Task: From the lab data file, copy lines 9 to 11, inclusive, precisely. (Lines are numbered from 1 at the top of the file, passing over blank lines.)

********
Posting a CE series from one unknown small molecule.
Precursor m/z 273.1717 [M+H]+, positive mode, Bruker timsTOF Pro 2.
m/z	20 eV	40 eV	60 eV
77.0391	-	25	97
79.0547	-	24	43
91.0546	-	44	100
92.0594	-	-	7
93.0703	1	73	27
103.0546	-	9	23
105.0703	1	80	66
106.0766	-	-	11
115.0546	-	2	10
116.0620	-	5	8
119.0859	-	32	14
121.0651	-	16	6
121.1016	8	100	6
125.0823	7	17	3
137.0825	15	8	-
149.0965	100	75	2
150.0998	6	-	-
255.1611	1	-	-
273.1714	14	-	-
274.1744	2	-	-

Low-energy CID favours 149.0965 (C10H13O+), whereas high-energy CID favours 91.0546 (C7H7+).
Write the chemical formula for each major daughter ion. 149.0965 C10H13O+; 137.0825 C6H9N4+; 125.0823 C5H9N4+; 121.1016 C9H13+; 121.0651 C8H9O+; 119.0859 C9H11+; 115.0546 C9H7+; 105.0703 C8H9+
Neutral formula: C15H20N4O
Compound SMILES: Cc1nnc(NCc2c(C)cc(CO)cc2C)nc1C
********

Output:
103.0546	-	9	23
105.0703	1	80	66
106.0766	-	-	11